Day after tomorrow! The girl wondered. At any rate, she would have that last letter then — the letter that was to contain whatever defense her young friend could offer to explain his dastardly act. She waited eagerly for that final epistle.
The day dragged on, bringing at its close England’s entrance into the war; and the Carlton bootblack was a prophet not without honor in a certain Texas heart. And on the following morning there arrived a letter which was torn open by eager, trembling fingers. The letter spoke:
Dear Lady Judge: This is by far the hardest to write of all the letters you have had from me. For twenty-four hours I have been planning it. Last night I walked on the Embankment while the hansoms jogged by and the lights of the tramcars danced on Westminster Bridge just as the fireflies used to in the garden back of our house in Kansas. While I walked I planned. Today, shut up in my rooms, I was also planning. And yet now, when I sit down to write, I am still confused; still at a loss where to begin and what to say, once I have begun.
At the close of my last letter I confessed to you that it was I who murdered Captain Fraser-Freer. That is the truth. Soften the blow as I may, it all comes down to that. The bitter truth!
Not a week ago — last Thursday night at seven — I climbed our dark stairs and plunged a knife into the heart of that defenseless gentleman. If only I could point out to you that he had offended me in some way; if I could prove to you that his death was necessary to me, as it really was to Inspector Bray — then there might be some hope of your ultimate pardon. But, alas! he had been most kind to me — kinder than I have allowed you to guess from my letters. There was no actual need to do away with him. Where shall I look for a defense?
At the moment the only defense I can think of is simply this — the captain knows I killed him!
Even as I write this, I hear his footsteps above me, as I heard them when I sat here composing my first letter to you. He is dressing for dinner. We are to dine together at Romano’s.
And there, my lady, you have finally the answer to the mystery that has — I hope — puzzled you. I killed my friend the captain in my second letter to you, and all the odd developments that followed lived only in my imagination as I sat here beside the green-shaded lamp in my study, plotting how I should write seven letters to you that would, as the novel advertisements say, grip your attention to the very end. Oh, I am guilty — there is no denying that! And, though I do not wish to ape old Adam and imply that I was tempted by a lovely woman, a strict regard for the truth forces me to add that there is also guilt upon your head. How so? Go back to that message you inserted in the Daily Mail: “The grapefruit lady’s great fondness for mystery and romance — ”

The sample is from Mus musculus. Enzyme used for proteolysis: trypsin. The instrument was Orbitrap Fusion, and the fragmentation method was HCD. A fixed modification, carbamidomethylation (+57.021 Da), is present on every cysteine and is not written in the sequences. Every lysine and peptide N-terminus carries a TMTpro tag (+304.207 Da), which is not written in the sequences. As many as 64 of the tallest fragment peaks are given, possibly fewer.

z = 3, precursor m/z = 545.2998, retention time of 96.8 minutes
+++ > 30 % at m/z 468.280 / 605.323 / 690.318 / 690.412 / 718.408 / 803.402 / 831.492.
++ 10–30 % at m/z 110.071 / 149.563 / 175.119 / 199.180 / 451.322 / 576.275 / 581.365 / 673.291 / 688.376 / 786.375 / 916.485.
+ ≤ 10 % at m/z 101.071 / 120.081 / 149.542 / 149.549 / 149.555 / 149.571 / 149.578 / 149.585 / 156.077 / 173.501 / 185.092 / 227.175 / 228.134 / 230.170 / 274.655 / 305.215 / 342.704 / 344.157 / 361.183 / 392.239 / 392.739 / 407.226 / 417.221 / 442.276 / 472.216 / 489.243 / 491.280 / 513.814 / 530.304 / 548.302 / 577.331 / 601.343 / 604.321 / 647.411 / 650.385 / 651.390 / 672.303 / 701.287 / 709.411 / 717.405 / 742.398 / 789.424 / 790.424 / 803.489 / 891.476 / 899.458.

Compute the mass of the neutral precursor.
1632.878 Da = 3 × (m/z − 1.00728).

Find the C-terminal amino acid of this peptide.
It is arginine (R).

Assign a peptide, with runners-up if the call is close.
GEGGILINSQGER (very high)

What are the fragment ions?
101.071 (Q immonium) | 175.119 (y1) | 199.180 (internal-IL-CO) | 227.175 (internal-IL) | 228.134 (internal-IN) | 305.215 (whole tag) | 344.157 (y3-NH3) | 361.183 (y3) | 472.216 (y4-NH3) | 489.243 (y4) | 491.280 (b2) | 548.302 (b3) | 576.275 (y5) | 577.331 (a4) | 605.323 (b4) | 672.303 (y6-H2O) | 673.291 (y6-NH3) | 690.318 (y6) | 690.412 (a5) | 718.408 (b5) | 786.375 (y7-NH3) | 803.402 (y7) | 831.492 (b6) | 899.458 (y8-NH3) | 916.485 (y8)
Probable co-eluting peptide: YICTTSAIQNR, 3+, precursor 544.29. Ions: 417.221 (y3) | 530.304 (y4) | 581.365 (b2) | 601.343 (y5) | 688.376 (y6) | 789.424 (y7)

You did not know it, of course; but in those words you passed me a challenge I could not resist; for making plots is the business of life — more, the breath of life — to the. I have made many; and perhaps you have followed some of them, on Broadway. Perhaps you have seen a play of mine announced for early production in London. There was mention of it in the program at the Palace. That was the business which kept me in England. The project has been abandoned now and I am free to go back home.
Thus you see that when you granted me the privilege of those seven letters you played into my hands. So, said I, she longs for mystery and romance. Then, by the Lord Harry, she shall have them!
And it was the tramp of Captain Fraser-Freer’s boots above my head that showed me the way. A fine, stalwart, cordial fellow — the captain — who has been very kind to me since I presented my letter of introduction from his cousin, Archibald Enwright. Poor Archie! A meek, correct little soul, who would be horrified beyond expression if he knew that of him I had made a spy and a frequenter of Limehouse!
The dim beginnings of the plot were in my mind when I wrote that first letter, suggesting that all was not regular in the matter of Archie’s note of introduction. Before I wrote my second, I knew that nothing but the death of Fraser-Freer would do me. I recalled that Indian knife I had seen upon his desk, and from that moment he was doomed. At that time I had no idea how I should solve the mystery. But I had read and wondered at those four strange messages in the Mail, and I resolved that they must figure in the scheme of things.
The fourth letter presented difficulties until I returned from dinner that night and saw a taxi waiting before our quiet house. Hence the visit of the woman with the lilac perfume. I am afraid the Wilhelmstrasse would have little use for a lady spy who advertised herself in so foolish a manner. Time for writing the fifth letter arrived. I felt that I should now be placed under arrest. I had a faint little hope that you would be sorry about that. Oh, I’m a brute, I know! Early in the game I had told the captain of the cruel way in which I had disposed of him. He was much amused; but he insisted, absolutely, that he must be vindicated before the close of the series, and I was with him there. He had been so bully about it all! A chance remark of his gave me my solution. He said he had it on good authority that the chief of the Czar’s bureau for capturing spies in Russia was himself a spy. And so — why not a spy in Scotland Yard? I assure you, I am most contrite as I set all this down here. You must remember that when I began my story there was no idea of war. Now all Europe is aflame; and in the face of the great conflict, the awful suffering to come, I and my little plot begin to look — well, I fancy you know just how we look.